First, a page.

Does Mark Zuckerberg want to be President?

That's the question on everyone's lips following the 5500 word missive the Facebook founder published Thursday on globalisation, focusing on what he called "the most important question of all: Are we building the world we want?"

In a piece entitled Building Global Community, the 32-year-old wrote about the opportunity for people to come together in a newly connected world.

"Our greatest opportunities are now global - like spreading prosperity and freedom, promoting peace and understanding, lifting people out of poverty, and accelerating science," he said.


"Our greatest challenges also need global responses - like ending terrorism, fighting climate change, and preventing pandemics. Progress now requires humanity coming together not just as cities or nations, but also as a global community."

In a piece that quoted Abraham Lincoln, he addressed the populist movements that have led to a backlash against globalisation around the world.

While he didn't name President Trump directly, the man worth $68 billion wrote about the importance of Facebook helping to build supportive, safe, informed, civically engaged and inclusive communities, saying he wants the company to play a greater role in helping bring people together.

The two most discussed concerns this past year were about diversity of viewpoints we see (filter bubbles) and accuracy of information (fake news).


"I am reminded of President Lincoln's remarks during the American Civil War: "We can succeed only by concert. It is not 'can any of us imagine better?' but, 'can we all do better?' The dogmas of the quiet past, are inadequate to the stormy present. The occasion is piled high with difficulty, and we must rise with the occasion. As our case is new, so we must think anew, act anew," he said.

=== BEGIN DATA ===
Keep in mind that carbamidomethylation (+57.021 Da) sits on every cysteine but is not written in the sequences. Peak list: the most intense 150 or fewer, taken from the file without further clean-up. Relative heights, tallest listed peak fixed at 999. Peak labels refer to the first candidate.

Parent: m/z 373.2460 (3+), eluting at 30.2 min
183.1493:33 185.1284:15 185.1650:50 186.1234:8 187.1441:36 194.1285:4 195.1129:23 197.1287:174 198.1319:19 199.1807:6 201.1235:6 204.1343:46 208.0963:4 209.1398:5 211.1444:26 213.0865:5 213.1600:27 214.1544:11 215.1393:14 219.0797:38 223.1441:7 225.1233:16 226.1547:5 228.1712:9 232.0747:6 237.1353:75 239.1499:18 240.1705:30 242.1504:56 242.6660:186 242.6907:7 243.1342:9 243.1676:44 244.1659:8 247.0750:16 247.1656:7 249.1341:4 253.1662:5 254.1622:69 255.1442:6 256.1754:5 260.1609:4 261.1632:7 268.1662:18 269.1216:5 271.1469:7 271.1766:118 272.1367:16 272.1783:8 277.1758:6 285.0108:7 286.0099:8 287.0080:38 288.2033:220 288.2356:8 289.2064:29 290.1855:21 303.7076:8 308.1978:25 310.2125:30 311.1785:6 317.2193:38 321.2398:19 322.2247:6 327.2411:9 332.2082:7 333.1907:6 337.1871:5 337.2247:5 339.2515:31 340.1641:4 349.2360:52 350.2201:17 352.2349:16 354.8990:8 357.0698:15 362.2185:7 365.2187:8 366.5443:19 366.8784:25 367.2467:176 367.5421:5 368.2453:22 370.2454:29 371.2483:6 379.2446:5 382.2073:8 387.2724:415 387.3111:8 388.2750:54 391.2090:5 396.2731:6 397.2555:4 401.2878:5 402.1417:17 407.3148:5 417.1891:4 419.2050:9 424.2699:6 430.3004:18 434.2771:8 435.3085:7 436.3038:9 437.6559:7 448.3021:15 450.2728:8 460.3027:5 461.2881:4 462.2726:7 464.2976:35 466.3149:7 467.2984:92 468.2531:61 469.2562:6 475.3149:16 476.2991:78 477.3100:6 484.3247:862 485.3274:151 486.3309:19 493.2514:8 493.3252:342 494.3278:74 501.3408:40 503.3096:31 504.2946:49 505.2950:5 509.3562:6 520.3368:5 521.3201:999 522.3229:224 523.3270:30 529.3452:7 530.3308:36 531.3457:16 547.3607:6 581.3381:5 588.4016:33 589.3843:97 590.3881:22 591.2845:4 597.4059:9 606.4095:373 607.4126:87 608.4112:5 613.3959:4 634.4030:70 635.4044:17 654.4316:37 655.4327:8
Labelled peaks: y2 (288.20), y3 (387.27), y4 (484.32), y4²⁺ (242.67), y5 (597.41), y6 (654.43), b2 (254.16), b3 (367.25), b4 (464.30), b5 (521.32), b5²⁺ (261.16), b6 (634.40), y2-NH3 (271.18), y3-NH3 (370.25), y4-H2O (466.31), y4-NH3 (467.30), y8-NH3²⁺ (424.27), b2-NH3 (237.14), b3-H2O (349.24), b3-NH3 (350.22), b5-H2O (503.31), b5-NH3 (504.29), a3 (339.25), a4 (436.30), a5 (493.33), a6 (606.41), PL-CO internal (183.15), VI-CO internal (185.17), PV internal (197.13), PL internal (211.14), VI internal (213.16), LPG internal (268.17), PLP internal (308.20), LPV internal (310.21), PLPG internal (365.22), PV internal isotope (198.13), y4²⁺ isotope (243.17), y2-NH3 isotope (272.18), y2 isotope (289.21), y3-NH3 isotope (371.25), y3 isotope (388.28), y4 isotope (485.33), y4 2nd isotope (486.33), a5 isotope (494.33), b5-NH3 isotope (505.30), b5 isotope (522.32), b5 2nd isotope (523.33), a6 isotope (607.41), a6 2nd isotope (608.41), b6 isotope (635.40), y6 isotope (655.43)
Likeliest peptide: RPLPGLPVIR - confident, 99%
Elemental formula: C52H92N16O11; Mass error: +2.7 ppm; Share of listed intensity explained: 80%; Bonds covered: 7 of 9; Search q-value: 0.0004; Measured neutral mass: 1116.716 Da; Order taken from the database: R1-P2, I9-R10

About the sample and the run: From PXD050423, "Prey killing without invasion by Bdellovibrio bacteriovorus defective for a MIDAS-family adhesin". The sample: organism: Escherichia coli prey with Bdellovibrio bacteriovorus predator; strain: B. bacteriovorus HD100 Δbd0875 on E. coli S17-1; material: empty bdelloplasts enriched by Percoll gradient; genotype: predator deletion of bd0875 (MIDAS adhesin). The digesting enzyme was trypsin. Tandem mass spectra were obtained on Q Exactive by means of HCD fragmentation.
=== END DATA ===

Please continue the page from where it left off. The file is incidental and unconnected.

The timely piece name checked a number of the events that have dominated the political scene in the last 12 months and left politicians and the media struggling for answers such as the rise of "fake news" and violent clashes during Black Lives Matter.

"The two most discussed concerns this past year were about diversity of viewpoints we see (filter bubbles) and accuracy of information (fake news)," he said.

"I worry about these and we have studied them extensively, but I also worry there are even more powerful effects we must mitigate around sensationalism and polarisation leading to a loss of common understanding," he said.

It comes after months of speculation the web entrepreneur has his eyes on the White House following his increasing forays into the political scene.

The company has admitted he could voluntarily take leave of his CEO post and "serve in a government position or office". He has also hired President Obama's former campaign manager to work at his Chan Zuckerberg foundation and embarked on a tour of 30 US states.

Colleagues have even spoken of his desire to be "emperor" after apparently quoting literary classics during staff meetings.

Despite speculation the billionaire is keeping tight-lipped on his intentions for now. When asked directly by the BBC if he could imagine himself going into politics he said: "I am not doing that now, it's not the plan."

"The thing I really care about is connecting the world."

But who knows - it wouldn't be the first time a billionaire has taken a political gamble and won.